|Paul Hernandez, Robert Schooley, Mark McCorkle
|Michael Angarano, Kurt Russell, Kelly Preston, Bruce Campbell, Dave Foley, Cloris Leachman
|September 8, 2005
Will Stronghold (Angarano) is starting his freshman year at Sky High, the school where kids with super-powers learn how to harness their ability and use it to benefit mankind. There’s a lot of expectation on Will because he’s the son of the world’s two leading superheros, The Commander (Russell) and Jetstream (Preston). Unfortunately for Will, he hasn’t developed any powers yet and hasn’t had the guts to tell his parents.
It doesn’t take long for Will to make his first “mortal enemy”. Fellow student Warren Peace is determined to make Will’s school life a difficult experience. You see, Warren’s dad is a super-villain and was defeated and put into jail by Will’s parents. When the two face off in a cafeteria brawl, Will’s dream comes true – he develops super-human strength and manages to defend himself. The end result though is a trip to the detention room.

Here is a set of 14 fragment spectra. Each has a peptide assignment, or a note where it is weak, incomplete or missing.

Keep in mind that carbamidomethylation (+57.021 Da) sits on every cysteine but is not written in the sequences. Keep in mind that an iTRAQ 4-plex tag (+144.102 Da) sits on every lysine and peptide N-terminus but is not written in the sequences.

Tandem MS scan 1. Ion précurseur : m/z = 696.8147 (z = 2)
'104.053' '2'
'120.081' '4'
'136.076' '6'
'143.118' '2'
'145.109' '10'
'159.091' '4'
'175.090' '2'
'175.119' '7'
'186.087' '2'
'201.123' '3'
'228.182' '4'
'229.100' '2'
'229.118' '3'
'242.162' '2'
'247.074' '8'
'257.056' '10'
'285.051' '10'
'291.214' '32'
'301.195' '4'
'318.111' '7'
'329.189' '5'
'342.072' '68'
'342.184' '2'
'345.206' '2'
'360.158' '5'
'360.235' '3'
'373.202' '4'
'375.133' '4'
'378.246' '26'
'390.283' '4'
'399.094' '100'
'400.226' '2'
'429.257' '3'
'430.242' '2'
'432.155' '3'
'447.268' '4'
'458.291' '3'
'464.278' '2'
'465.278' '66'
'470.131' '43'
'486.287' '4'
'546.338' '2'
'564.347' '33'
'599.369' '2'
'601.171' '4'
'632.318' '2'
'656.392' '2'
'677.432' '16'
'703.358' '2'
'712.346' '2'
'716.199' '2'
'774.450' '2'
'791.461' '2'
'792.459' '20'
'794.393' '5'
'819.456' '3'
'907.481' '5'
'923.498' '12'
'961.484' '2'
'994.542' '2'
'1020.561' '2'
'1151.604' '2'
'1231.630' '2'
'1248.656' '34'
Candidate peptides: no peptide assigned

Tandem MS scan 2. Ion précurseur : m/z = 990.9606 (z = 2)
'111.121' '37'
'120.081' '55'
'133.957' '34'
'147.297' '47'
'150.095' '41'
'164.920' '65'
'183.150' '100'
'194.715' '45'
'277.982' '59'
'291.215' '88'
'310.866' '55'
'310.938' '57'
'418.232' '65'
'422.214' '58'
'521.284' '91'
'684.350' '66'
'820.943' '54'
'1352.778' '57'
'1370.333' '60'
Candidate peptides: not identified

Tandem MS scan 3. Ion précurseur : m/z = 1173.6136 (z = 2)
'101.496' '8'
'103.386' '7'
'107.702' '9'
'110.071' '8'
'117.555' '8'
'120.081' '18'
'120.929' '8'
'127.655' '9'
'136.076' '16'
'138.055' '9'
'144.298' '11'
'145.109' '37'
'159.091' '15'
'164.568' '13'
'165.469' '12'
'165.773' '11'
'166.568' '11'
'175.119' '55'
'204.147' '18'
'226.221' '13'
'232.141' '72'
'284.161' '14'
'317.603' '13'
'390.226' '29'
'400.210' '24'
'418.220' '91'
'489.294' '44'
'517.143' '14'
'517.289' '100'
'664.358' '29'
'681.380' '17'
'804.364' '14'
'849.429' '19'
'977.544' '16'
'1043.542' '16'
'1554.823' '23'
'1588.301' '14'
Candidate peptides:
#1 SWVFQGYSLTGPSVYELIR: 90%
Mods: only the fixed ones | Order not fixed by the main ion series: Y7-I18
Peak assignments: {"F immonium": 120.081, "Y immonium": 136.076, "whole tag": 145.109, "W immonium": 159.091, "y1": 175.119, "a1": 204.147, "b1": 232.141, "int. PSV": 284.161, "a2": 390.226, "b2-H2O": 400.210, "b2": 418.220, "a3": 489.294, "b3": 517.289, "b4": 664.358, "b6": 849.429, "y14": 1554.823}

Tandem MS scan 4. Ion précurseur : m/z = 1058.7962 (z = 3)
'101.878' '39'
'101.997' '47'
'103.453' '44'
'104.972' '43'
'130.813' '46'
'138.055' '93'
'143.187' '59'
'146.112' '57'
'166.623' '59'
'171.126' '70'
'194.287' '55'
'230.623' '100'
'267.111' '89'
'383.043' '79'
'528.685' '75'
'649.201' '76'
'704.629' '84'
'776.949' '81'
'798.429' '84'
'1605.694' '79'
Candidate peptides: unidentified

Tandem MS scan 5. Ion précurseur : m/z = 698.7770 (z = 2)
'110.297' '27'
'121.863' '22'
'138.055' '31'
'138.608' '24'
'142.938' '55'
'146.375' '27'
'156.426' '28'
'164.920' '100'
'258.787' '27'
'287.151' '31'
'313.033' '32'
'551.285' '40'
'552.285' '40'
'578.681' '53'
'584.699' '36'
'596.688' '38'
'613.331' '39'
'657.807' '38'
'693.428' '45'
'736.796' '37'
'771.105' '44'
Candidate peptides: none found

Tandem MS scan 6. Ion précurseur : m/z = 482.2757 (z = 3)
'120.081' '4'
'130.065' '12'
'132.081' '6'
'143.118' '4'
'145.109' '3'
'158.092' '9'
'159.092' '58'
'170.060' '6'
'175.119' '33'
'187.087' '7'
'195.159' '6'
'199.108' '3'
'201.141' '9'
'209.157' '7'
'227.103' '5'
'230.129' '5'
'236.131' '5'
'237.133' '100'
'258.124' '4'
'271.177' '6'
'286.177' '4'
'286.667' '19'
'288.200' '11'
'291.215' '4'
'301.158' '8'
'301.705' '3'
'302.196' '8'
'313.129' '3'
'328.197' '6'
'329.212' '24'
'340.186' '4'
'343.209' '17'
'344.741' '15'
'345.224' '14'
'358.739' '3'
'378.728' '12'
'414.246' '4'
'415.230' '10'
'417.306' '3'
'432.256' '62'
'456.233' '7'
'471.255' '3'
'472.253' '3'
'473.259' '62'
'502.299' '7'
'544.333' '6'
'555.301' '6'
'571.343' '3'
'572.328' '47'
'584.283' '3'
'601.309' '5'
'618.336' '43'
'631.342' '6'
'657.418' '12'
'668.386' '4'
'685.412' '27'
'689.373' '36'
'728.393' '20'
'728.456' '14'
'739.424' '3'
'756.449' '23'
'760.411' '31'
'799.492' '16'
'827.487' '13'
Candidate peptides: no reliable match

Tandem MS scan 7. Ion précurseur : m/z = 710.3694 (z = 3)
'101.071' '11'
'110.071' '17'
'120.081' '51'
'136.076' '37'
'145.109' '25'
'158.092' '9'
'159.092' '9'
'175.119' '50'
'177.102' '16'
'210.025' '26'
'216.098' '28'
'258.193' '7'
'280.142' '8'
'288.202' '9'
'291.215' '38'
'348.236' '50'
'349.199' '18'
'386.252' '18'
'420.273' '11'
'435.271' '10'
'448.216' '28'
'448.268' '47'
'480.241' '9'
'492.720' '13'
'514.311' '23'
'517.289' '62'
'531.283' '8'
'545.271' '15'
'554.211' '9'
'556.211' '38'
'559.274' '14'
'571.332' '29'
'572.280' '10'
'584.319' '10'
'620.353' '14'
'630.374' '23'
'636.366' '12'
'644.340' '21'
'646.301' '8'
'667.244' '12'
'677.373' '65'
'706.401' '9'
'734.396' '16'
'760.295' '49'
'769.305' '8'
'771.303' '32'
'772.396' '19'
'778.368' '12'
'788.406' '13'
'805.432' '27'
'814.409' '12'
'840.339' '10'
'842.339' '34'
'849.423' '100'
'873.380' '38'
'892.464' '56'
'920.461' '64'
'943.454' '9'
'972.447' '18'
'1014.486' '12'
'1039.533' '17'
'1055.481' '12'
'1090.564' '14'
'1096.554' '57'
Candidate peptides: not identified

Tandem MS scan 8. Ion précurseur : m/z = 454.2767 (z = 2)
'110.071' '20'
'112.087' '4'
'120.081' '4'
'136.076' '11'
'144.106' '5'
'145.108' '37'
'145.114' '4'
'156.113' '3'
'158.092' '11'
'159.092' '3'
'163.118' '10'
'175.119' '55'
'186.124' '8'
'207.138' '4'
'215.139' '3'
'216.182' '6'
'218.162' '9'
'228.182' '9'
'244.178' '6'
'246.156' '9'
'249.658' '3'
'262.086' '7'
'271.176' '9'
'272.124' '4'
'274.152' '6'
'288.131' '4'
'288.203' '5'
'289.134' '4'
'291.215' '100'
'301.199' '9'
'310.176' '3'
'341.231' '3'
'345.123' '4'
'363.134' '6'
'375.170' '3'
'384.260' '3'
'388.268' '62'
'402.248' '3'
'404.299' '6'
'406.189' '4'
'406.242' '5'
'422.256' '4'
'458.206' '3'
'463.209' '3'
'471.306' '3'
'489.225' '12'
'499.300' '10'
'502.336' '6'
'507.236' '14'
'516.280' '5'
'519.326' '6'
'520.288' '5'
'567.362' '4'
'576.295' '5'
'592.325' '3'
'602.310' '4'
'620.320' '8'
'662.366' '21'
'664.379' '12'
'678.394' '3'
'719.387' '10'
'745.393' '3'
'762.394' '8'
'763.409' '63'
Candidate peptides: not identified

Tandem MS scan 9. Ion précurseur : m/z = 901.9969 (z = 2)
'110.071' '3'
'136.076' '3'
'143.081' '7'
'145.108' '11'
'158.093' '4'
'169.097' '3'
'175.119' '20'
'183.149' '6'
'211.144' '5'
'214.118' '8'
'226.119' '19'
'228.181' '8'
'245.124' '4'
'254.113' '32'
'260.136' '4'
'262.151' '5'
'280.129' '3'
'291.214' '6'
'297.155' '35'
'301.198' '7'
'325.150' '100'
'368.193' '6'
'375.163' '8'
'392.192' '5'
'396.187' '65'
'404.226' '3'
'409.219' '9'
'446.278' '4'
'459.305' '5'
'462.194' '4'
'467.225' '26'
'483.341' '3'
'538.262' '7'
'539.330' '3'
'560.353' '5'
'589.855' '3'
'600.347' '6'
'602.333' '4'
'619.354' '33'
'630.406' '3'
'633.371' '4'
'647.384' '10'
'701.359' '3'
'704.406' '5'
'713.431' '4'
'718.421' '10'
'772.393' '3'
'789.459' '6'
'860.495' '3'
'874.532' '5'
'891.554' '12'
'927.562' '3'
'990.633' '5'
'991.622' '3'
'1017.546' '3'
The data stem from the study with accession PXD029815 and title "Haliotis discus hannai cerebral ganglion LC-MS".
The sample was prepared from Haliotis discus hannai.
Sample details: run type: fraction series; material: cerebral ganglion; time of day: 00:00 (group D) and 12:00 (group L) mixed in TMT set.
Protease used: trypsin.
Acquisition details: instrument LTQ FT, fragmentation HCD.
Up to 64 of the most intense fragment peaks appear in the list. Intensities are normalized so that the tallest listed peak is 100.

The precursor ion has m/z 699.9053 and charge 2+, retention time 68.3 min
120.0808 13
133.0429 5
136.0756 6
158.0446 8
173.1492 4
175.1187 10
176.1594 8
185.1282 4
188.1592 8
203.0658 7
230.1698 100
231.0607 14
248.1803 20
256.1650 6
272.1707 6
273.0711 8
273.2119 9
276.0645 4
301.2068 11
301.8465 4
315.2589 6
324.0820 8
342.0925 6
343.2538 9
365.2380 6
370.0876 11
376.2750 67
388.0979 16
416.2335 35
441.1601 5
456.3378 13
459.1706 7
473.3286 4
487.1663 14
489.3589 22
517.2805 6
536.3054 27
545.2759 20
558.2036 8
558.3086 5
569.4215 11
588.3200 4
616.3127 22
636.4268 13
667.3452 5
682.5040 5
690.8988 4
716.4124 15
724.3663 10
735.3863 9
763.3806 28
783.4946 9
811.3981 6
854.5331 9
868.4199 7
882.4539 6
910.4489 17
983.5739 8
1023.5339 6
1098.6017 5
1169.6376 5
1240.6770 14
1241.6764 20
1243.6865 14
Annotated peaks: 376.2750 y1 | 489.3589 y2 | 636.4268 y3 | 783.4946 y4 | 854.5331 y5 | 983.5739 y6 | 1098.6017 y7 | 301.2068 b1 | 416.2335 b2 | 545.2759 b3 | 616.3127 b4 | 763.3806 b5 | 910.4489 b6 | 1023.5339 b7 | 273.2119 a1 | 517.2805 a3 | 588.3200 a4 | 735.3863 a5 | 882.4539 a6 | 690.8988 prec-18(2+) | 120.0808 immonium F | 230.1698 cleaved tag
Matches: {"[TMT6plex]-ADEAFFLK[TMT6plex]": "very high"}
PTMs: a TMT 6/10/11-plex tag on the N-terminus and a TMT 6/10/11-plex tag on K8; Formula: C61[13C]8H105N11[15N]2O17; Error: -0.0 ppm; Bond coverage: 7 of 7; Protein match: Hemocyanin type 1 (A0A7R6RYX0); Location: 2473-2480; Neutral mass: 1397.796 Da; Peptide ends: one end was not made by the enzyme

Will’s best friend is Layla (Danielle Panabaker) but he is oblivious to the fact she has a huge crush on him. It goes from bad to worse for Layla when Will falls for Gwen, an older student and head of the Homecoming Dance committee. The two start spending all their time together and Layla has to take a back seat. Things are about to change however with evil forces planning on destroying Sky High and Will’s parents in the process. It’s up to Will to save the day.
I’ve heard this film compared to The Incredibles and that’s a fair description. It’s a film which looks at superheroes in a more personal, comedic light. Sky High is cute but it’s in no way as entertaining as The Incredibles, which was one of the most smartly written animated films ever made. There are some gaping holes in the Sky High story but it’s designed for kids and I like the overall premise so I’m prepared to give it some slack.
There’s a good performance in the film from Michael Angarano (Lords Of Dogtown) who plays Will Stronghold. He has a sheepish look that fits the character perfectly. The star power comes from Kurt Russell and Kelly Preston but the script doesn’t give them much to work with - their dialogue is fairly plain and rigid.
It’s just good enough for kids to enjoy this school holidays.